Veteran Black Friday family in line at Best Buy since noon Wednesday
Edmund Urquiza’s victory had been years in the making. After about a decade of attempts, he and his family and friends finally scored the first spot in the Black Friday line outside a Best Buy store.
The area around the Burbank location seemed almost desolate in the early afternoon on Thanksgiving Day, where a small, straggly line of shoppers was camped out from the door to the end of the sidewalk, near a pair of portable toilets.
But Urquiza’s crowd of roughly 12 people had been in position since 12:30 p.m. Wednesday. As an added bonus, they had also laid claim to the front of the line at a nearby Target, a spot they had taken since 2 p.m. Wednesday.
“I’m surprised it’s so light,” he said of the Best Buy line. “This is nothing.”
Accompanied by a large bag filled with $400 worth of goods he had just picked up from RadioShack, Urquiza said he plans to spend another $400 at Best Buy. The sports memorabilia salesman is especially hoping to land a $197 HP laptop to replace the one he bought at an earlier Black Friday stakeout.
“I only buy electronics once a year, on Black Friday, because I can be dumb about it and still get a good deal no matter what I touch,” he said. “It’s a no-brainer.”
But with a scattershot economy and a scaled-down Christmas gift list, the group had second thoughts this year. In past years, Urquiza said he has dropped as much as $2,000 at Best Buy alone; this year, he will use only cash or debit.
“We almost didn’t come,” said Urquiza, who had scouted Best Buy stores as far south as Anaheim Hills. “Money’s tight, and the deals didn’t seem worth our time. But once you make the commitment, your perspective changes. Now, it’s like, look at all these laptops!”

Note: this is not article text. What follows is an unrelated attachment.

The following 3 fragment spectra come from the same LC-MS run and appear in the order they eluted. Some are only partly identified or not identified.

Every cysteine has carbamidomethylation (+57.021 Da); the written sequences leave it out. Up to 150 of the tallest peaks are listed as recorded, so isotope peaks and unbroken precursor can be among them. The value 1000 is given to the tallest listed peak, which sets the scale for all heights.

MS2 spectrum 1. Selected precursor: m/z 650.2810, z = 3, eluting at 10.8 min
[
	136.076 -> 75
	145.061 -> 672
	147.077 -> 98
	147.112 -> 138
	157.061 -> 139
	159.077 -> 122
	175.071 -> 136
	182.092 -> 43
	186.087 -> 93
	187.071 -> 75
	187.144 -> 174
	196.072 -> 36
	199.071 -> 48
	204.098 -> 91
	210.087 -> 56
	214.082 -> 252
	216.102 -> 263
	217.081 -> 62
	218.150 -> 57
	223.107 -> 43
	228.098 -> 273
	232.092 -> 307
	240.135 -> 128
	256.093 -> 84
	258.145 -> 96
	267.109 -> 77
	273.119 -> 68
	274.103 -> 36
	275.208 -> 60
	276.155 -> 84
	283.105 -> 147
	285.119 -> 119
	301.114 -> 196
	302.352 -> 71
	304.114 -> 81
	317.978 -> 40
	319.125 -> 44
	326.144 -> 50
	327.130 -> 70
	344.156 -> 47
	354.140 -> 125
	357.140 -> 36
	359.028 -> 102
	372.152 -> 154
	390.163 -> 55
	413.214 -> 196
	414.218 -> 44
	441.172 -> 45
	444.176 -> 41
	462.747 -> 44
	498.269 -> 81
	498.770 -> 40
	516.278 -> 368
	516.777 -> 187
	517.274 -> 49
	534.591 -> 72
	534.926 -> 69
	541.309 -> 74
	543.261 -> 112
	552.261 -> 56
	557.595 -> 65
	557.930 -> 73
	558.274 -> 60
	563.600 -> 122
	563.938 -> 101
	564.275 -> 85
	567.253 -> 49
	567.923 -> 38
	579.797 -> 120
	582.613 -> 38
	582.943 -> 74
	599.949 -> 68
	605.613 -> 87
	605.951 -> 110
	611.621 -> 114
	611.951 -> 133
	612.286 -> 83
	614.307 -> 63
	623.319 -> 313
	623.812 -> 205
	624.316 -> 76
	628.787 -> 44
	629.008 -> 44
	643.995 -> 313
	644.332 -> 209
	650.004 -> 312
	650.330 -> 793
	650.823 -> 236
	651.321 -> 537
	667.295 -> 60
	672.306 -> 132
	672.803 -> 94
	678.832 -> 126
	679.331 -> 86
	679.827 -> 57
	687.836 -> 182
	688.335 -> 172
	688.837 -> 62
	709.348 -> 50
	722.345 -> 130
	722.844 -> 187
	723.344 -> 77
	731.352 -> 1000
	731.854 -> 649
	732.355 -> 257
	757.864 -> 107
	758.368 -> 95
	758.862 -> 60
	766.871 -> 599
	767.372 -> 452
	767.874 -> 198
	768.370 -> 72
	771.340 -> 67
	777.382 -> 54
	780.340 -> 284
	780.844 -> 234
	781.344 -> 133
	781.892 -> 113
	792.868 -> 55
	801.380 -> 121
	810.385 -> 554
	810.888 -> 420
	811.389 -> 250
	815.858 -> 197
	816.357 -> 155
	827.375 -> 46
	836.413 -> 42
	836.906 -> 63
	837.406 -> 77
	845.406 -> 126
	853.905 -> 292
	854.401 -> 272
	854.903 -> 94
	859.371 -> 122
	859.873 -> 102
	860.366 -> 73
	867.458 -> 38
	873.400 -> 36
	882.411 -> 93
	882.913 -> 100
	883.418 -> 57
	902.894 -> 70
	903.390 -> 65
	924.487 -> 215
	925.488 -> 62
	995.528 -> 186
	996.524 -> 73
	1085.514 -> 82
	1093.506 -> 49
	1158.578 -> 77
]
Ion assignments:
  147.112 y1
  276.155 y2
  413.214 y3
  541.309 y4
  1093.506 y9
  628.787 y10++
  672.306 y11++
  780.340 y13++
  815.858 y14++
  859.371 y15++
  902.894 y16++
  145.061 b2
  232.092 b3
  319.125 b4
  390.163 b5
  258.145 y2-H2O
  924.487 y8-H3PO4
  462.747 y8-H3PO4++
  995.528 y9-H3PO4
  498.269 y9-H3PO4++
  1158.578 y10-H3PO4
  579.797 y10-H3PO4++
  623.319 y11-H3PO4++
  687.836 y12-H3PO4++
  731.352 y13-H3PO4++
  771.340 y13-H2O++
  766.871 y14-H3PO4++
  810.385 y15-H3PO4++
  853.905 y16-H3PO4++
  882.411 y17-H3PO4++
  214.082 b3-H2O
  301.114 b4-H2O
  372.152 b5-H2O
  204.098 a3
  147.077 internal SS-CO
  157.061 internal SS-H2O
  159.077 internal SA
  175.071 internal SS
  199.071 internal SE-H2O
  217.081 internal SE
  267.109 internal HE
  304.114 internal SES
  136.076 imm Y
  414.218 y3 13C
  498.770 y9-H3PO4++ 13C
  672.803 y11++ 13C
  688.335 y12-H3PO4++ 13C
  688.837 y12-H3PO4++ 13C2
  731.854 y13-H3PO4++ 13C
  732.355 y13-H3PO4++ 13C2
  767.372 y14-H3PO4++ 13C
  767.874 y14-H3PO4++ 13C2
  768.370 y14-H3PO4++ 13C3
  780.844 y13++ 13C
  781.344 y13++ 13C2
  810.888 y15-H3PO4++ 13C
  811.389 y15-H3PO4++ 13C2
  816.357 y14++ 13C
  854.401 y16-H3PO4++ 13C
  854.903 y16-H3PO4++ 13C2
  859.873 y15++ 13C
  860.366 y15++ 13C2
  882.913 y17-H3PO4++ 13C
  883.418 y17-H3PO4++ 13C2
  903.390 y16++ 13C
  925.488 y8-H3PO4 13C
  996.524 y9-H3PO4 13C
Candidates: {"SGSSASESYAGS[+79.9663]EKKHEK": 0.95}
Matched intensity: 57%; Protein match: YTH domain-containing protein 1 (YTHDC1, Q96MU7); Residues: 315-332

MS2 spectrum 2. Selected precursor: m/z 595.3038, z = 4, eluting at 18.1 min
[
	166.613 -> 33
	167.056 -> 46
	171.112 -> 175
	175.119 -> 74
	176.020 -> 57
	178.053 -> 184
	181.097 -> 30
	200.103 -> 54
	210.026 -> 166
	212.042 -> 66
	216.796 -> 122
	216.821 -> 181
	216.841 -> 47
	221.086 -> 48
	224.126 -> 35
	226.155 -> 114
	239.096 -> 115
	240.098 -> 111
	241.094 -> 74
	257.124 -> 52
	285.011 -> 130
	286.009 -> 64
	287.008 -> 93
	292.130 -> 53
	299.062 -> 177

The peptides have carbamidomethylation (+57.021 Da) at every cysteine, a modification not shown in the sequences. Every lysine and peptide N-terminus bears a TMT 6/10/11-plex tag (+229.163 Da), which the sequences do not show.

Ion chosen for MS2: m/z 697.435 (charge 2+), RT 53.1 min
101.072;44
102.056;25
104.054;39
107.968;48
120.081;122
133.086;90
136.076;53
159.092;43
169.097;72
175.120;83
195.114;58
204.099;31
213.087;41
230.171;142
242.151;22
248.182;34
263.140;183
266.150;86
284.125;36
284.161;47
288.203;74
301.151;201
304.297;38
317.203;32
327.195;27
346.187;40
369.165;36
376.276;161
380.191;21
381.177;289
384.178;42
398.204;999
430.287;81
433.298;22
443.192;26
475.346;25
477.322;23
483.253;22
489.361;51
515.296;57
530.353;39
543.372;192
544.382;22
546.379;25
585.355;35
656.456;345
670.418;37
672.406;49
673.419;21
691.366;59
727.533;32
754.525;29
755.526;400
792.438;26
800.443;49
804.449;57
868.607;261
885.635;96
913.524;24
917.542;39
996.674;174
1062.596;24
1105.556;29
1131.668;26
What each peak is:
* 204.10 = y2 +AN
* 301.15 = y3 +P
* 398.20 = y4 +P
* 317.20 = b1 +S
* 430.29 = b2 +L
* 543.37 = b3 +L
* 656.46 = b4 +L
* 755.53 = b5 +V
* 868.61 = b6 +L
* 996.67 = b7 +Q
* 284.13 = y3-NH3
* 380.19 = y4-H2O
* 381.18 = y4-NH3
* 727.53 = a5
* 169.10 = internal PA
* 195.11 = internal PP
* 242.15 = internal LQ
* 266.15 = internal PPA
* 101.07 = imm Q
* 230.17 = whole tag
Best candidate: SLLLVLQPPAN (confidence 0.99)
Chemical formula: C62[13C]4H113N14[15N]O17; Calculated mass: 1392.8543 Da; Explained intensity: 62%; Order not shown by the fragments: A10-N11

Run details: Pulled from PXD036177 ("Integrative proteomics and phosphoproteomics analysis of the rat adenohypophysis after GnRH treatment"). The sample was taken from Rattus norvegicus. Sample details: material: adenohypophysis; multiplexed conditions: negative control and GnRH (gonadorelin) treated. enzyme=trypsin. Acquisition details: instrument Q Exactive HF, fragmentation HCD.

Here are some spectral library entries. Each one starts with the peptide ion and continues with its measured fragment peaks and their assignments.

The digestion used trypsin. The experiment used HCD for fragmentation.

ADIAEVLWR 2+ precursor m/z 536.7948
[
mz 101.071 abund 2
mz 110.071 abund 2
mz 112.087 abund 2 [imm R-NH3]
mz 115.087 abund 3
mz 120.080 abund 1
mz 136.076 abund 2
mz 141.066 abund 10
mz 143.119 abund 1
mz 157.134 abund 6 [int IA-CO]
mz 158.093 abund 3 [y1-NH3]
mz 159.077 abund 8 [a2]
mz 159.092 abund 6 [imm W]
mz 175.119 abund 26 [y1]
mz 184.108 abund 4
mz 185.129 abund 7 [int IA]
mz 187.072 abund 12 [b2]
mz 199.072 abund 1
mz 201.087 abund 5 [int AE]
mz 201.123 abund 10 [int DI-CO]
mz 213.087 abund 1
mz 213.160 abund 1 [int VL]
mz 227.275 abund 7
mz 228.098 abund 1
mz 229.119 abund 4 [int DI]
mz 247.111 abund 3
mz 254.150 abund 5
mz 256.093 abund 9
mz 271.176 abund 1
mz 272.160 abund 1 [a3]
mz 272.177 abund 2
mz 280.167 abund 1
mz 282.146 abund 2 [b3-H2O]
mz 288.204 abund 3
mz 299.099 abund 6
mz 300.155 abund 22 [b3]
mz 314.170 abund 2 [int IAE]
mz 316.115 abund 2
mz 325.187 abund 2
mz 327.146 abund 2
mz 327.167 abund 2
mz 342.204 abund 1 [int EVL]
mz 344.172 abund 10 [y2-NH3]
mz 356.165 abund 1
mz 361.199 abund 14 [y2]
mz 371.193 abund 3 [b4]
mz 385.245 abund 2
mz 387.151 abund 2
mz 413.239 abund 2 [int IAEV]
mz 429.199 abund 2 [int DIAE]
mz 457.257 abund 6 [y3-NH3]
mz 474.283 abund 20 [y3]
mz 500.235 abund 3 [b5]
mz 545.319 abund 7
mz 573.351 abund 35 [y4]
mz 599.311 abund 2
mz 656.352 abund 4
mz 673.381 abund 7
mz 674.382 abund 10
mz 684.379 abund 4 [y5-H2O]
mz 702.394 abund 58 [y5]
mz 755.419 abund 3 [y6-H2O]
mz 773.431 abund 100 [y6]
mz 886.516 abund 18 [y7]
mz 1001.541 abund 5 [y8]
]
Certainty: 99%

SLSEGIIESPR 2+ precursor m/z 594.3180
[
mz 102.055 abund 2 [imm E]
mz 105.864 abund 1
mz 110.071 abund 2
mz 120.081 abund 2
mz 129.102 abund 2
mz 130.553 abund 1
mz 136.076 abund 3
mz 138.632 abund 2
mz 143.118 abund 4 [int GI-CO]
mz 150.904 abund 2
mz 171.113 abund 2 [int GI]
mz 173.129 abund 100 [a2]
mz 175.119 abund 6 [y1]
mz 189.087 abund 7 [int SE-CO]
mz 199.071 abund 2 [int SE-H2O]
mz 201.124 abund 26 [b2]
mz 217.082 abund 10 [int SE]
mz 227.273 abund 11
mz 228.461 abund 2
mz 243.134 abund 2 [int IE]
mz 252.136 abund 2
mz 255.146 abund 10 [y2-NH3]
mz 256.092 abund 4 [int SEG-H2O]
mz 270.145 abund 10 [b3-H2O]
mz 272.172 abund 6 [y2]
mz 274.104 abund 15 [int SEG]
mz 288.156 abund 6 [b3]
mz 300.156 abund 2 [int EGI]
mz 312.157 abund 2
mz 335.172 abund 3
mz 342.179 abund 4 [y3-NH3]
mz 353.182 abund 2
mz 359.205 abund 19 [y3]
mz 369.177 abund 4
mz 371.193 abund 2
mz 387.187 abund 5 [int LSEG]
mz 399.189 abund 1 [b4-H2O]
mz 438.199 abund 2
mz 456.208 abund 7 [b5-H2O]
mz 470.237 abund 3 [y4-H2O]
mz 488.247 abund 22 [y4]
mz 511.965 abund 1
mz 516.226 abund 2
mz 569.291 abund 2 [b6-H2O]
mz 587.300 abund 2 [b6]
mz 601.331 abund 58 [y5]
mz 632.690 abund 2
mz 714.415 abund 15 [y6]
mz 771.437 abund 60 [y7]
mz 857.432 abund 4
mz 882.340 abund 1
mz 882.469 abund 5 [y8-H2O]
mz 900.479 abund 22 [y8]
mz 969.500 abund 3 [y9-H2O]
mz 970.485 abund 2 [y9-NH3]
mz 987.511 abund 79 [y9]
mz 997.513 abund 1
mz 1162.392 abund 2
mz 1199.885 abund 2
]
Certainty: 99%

The group might trek over to Hometown Buffet for dinner, leaving someone to guard the two large tents and tables blanketed with newspapers, coloring sets, bags of toys, board games and a radio. A proper Thanksgiving feast is scheduled for Friday night, he said.
Among the group: Urquiza’s sister Iberia Brogmus, 37, a librarian, her husband and their two young daughters. Urquiza and Brogmus’ mother relaxed in a lawn chair – she planned to pick up a 32-inch television from Target and a video iPod from Best Buy.
“We all have different motivations,” said Urquiza, who said he often acts as a personal shopper to friends, who put in their purchase reservations early. “It’s almost like a family tradition for us.”
The family members are veterans at “urban camping” – they waited for days outside the Nokia Theatre recently, waiting for the Michael Jackson documentary “This Is It.” But they occasionally camp in the traditional sense too.
“It’s kind of a sport,” Urquiza said. “It doesn’t take a mastermind.”
As he spoke, drivers nearly slowed down and stared. One man in a white car joked, “They don’t do anything like this in England!” and another pulled up and asked to see the newspaper ad for the Playstation 3 system. Earlier in the day, Urquiza said a stranger had bought him hot chocolate as he waited in line.
“You help each other, even people you don’t know,” he said. “Everyone’s trying to get the best deal, and we’re helping with that. It’s the start of the holiday spirit.”
-- Tiffany Hsu
Photo: Barbara Davidson / Los Angeles Times